REVIEW: i1 Filmmaker Kit and Colorchecker Video

I was recently sent the i1 Filmmaker Kit and Colorchecker Video from X-Rite to review, and since the process is pretty simple I figured it’d be a good excuse to talk a bit about the color workflow and the importance of getting it right. For the record I already own the Colorchecker Classic.

When money is on the line it’s imperative that your image is accurate from start to finish. What you shot on set needs to be exactly what they see in post, and the output needs to be adjusted for the type of display it’s intended for. You need to have a known point of reference throughout your imaging pipeline to be absolutely sure the product you deliver is exactly as intended. Luckily, it’s not a difficult process.

When I first learned to shoot on film way back in 2008, it was drilled into me that we had to shoot a grey card at the head of every roll and with each scene/setup change. 18% Grey has a known reflectance point and the lab can use that reference point to adjust things when they develop the film to correct for mistakes in exposure and color. By holding a 18% grey reference card in the scene’s main lighting (very important), you show the lab a known point for which to make look “correct”. Without being given any notes, a lab will do their best to make sure the grey is correct in both exposure and color, theoretically making everything else in the scene look correct. For instance, if you shot outside on Tungsten stock but didn’t throw an 85 filter on your lens, the lab can see that the grey card is super blue and correct for that. Apparently that’s what Deakins tends to do.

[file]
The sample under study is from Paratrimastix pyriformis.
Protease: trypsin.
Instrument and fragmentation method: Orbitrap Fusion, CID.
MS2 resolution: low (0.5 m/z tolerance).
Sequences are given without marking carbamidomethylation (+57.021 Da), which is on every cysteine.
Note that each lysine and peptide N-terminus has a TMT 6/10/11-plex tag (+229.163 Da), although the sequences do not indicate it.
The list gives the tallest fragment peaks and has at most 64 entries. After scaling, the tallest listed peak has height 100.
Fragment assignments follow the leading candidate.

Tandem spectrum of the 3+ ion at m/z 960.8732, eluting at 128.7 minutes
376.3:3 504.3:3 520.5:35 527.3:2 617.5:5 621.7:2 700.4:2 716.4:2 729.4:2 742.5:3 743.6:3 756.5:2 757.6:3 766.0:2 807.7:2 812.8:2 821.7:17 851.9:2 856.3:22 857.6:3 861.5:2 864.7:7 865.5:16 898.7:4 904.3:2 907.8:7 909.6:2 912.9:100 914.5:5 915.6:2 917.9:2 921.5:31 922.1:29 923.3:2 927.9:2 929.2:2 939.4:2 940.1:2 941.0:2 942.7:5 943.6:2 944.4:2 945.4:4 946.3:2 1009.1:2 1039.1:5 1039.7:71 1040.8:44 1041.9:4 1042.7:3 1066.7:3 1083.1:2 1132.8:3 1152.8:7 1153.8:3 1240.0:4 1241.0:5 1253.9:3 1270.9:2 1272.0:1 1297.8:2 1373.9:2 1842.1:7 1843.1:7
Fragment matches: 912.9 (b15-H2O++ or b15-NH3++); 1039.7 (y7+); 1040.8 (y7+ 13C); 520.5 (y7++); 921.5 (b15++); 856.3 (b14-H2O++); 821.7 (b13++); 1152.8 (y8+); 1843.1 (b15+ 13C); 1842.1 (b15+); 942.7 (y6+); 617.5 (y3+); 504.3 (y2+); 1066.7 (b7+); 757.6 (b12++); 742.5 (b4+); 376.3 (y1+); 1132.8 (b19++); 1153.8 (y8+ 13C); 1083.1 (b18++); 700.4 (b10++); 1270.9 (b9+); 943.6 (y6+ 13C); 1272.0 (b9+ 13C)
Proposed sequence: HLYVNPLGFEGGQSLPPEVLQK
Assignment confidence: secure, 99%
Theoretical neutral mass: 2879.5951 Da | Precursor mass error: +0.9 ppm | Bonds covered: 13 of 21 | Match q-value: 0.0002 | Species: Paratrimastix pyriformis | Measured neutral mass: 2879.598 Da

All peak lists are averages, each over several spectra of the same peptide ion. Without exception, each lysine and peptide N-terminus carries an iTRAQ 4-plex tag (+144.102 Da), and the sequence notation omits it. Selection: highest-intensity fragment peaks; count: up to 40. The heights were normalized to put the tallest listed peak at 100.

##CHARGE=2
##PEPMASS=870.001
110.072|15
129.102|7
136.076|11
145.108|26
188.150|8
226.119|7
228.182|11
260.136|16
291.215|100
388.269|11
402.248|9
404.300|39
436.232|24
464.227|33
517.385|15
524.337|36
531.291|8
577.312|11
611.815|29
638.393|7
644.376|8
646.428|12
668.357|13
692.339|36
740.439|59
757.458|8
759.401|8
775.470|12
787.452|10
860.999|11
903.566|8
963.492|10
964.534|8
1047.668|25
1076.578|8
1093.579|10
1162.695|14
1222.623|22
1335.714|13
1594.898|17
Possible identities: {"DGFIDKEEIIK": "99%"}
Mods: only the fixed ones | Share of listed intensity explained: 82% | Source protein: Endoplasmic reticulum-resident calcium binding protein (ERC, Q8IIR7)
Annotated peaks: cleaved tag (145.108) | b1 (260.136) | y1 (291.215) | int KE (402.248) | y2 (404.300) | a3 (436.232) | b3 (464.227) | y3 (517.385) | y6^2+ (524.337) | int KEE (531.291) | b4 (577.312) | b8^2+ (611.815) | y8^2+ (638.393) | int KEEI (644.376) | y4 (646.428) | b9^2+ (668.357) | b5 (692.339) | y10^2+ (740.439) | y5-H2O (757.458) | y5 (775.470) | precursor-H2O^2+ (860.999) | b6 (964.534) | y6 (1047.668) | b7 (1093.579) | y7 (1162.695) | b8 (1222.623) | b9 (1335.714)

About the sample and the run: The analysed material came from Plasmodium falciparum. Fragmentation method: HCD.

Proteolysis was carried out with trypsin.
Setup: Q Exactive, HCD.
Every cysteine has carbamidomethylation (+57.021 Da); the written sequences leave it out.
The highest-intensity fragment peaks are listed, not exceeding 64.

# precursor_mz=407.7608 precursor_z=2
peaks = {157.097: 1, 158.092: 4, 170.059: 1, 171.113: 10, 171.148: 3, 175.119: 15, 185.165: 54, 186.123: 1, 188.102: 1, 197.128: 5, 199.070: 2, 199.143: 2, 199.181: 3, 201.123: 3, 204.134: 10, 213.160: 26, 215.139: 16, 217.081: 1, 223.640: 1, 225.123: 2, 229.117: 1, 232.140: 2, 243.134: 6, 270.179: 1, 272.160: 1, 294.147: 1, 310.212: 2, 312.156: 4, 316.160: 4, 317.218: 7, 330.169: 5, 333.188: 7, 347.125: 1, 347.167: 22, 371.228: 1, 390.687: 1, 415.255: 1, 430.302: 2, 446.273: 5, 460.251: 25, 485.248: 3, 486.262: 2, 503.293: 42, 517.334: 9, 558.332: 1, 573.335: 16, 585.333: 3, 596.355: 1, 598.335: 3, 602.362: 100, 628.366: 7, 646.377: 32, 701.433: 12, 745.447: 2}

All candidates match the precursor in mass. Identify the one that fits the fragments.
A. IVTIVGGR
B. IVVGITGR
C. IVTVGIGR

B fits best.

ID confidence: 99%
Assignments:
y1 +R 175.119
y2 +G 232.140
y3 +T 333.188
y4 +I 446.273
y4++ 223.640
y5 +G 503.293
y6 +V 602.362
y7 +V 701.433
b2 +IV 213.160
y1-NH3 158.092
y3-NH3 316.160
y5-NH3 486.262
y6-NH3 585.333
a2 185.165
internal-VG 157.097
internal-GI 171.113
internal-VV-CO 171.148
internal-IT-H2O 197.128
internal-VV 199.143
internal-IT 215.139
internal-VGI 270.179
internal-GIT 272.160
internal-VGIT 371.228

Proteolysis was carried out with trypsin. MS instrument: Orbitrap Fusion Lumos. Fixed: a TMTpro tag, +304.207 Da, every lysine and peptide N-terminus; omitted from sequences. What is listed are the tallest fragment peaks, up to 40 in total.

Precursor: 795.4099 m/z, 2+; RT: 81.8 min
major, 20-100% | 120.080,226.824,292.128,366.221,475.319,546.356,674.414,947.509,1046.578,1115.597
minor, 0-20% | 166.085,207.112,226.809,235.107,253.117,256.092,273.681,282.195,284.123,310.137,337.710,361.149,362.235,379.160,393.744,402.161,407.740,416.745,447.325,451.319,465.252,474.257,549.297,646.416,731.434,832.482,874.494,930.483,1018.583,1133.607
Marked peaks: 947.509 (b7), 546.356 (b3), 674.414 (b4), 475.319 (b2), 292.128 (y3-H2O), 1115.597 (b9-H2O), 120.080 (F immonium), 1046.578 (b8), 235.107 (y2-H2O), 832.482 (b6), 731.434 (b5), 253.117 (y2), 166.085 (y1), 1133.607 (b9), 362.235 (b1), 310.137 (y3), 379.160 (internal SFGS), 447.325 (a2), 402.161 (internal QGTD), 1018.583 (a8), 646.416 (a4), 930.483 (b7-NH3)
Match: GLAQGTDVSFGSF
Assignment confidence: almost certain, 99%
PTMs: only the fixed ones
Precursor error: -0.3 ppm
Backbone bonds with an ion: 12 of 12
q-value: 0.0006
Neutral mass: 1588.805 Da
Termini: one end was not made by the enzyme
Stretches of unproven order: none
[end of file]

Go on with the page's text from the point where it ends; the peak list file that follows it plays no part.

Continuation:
The Colorchecker Video is basically an advanced gray card, in that it gives you known reference points to utilize in the processing of your footage. On one side, a calibrated white card for you to white balance with on-set, and on the other side a series of columns showing the chromatic colors as you see on your vectorscope (six saturated, six desaturated), a set of skin-tone swatches, gray levels (white, 40IRE gray, deep gray and high gloss black), linear grayscale, and two sets of illumination check chips, black and white, at diagonal corners from each other to better assist in determining even illumination. DaVinci can use these types of charts to automatically correct footage, or you can do so yourself rather simply by adjusting your image so the chromatic targets line up with the targets on your vector scope. From there just make sure your white, grey, and black points are set to where they should be and you’re golden. The Colorchecker Passport Video is essentially the same thing, except in a smaller clamshell package and without the column of desaturated targets.

[The full article written by Kenny can be found and originally appeared at ProVideo Coalition]